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Keeping professional athletes and entertainers in financial

in Enter the Beast
19.03.2018 08:24
von lucky | 180 Beiträge | 1080 Punkte

check is unlike any other type of investment planning, says Blazer's former BCM colleague. Because professional athletes often come into wealth very quickly and at a young age, they sometimes give advisers like Blazer significant authority over their finances. "My take was always a lot of things would be done on a handshake basis, as in, 'I've got your back, you've got my back, let's move forward,' " the former http://www.officialnewyorkislanders.com/Adidas-Andrew-Ladd-Jersey colleague says.

As a result of that trust, clients would grant Blazer power of attorney to make decisions on their behalf, or they would pre-sign bank authorizations, making it easier and faster to take care of any issues that came up. That sometimes meant assuming clients' risks. According to court documents, Blazer once signed on as a guarantor on a Mercedes-Benz lease for Southern Mississippi tight end Shawn Nelson weeks before he was drafted by the Buffalo Bills. When Nelson defaulted in 2011 -- at the end of his 17-game NFL career -- he and Blazer were on the hook for nearly $100,000. Another time, he co-signed on a $50,000 loan for the rapper Tyga, known as much for his music as for Jeremiah Attaochu Youth jersey his former relationship with "Keeping Up with the Kardashians" star Kylie Jenner. One investor in BCM, Robert Wilson, had Tyga as a client. Tyga, whose real name is Michael Stevenson, and Blazer were sued in 2013 when the rapper defaulted on the loan.
Athletes and high-profile clients often look for "the next big thing" that could be very lucrative, Blazer's former colleague says: "Nobody wanted to do vanilla. Over time, the ideas keep getting a little more exotic." Blazer had his sights on the silver screen, and he wanted http://www.officialrayshop.com/Steven_Souza_Jersey his clients to go along. "He said, 'If I can get them to invest in these movies, and these movies take off, they're going to tell everybody else, 'Hey, we can get you guys in Hollywood,' " the Blazer associate says. "He thought it was sexy."
Blazer's foray into movies began in 2009, after a business partner introduced him to an actor and a producer -- not named in a court record that references the meeting -- pitching an idea for "Mafia the Movie." The producer persuaded Allen Barbre Jersey Blazer to raise money for that movie, as well as a project called "Sibling," which later became "A Resurrection." As the fundraising demands kept getting bigger, Blazer struggled to draw interest in the project, the associate says.
Blazer started to get desperate. So, after one NFL client, unnamed in an Securities and Exchange Commission complaint, turned Blazer down in October 2010 to fund one of his films, Blazer took matters into his own hands. He used a copy of his client's signature to authorize five bank transfers totaling $450,000; the money would be moved into an account to make "Mafia the Movie." Blazer also made a $100,000 transfer from the NFL client into an account for "Sibling," according to court records.
It would be about two years before the client realized what had happened and threatened to sue Blazer if he didn't return the $550,000. Blazer returned the money -- by forging another client's signature and abusing his power-of-attorney privileges to transfer $600,000 from that client's accounts, according to records. Blazer used the extra $50,000 taken from the second client to invest in a country music management venture. In January 2013, Blazer took an additional $50,000 of that client's money for the music project.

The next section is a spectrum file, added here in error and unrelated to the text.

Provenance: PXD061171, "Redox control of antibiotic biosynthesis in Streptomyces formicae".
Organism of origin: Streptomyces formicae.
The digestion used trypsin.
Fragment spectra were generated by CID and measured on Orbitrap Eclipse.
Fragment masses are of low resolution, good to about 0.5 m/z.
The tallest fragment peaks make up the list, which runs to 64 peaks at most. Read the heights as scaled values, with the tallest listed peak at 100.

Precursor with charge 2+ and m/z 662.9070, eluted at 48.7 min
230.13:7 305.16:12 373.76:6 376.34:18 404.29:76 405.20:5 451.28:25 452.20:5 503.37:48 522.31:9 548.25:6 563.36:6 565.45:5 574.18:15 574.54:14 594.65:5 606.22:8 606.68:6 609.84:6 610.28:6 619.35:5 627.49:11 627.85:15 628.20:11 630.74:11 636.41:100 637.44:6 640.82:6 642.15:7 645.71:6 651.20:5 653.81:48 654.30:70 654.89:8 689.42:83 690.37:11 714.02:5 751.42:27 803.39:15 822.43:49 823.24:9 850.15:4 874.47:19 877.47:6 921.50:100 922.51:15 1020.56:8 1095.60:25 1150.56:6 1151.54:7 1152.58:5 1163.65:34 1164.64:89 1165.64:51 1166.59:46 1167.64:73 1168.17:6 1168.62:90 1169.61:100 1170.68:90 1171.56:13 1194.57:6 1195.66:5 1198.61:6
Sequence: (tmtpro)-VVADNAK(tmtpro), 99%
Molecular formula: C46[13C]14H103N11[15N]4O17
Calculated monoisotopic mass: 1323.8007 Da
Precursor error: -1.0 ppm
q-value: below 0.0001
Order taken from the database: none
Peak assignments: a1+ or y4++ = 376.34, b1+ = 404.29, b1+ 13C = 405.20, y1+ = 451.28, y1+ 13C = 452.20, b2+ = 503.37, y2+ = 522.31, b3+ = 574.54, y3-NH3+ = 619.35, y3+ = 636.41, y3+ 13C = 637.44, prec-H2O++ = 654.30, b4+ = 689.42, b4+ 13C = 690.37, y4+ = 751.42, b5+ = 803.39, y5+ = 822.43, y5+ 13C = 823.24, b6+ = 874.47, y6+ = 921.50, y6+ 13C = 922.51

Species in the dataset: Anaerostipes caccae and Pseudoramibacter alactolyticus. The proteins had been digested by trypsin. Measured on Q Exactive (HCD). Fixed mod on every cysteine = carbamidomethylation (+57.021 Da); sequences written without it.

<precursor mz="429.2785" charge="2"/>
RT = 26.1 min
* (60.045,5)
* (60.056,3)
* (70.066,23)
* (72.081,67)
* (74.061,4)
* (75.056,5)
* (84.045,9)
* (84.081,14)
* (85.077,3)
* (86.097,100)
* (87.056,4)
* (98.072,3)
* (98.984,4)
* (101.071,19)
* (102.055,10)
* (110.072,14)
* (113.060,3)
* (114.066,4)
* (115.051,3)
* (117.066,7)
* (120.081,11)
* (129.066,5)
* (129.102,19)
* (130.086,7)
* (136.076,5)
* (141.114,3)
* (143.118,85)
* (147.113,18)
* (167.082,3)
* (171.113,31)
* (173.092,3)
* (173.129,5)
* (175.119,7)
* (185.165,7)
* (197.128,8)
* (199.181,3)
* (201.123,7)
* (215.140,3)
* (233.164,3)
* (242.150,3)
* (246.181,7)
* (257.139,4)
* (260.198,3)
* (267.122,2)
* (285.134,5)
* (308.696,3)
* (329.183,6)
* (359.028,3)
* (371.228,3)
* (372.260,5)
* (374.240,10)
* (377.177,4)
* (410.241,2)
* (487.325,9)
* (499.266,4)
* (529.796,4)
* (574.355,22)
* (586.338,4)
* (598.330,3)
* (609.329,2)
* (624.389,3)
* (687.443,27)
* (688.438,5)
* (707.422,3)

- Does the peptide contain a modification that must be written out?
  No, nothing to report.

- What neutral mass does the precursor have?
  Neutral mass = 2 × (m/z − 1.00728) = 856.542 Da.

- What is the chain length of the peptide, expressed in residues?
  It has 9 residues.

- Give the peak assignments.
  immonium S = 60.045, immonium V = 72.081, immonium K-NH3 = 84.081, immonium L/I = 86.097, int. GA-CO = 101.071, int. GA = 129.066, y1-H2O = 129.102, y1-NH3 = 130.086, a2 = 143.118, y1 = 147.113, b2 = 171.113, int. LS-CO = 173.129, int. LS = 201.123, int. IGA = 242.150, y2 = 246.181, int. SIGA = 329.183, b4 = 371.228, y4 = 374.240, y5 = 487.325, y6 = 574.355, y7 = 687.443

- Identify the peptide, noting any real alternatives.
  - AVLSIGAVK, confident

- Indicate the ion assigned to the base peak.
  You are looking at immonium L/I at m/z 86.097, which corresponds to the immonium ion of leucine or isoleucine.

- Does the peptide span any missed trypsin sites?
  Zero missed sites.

In total, between October 2010 and January 2013, Blazer took $2.35 million from five clients to invest in movie and music projects, court documents state. According to court documents, Blazer returned just $790,000 to clients he defrauded. "Mafia the Movie" was never released in theaters. It was retitled "Mafia" and went direct to DVD in 2013. "A Resurrection" was released in March 2013 and bombed, costing an estimated $5 million to make and grossing just $10,730 in the United States, according to IMDB.com.
The site gave the film four stars out of 10. One reviewer wrote that it was a "safe PG-ish film" for fans of the supernatural but not a convincing horror movie: "The suspenseful and dark atmosphere make the film a nice movie to watch with your grandmother or someone who doesn't like other more gory horror films but it is also a film that could have been better in so many ways."
Outside the Lines reached out to several of Blazer's clients and some of their attorneys, but most declined to comment. One, Los Angeles Chargers offensive tackle Russell Okung, exchanged a few text messages about his dealings with Blazer but declined to go into detail. "I didn't move money into his movie. He stole it and forged documentation," Okung wrote.
In a May 2016, Blazer was quoted by the Pittsburgh Tribune-Review as calling the episode a "miscommunication that got out of control" and saying athletes can have a "selective memory" about their financial decisions. But he'd later confess to a judge that he had invested clients' money without their authorization. cheap nfl jerseys cheap nfl jerseys wholesale jerseys cheap jerseys china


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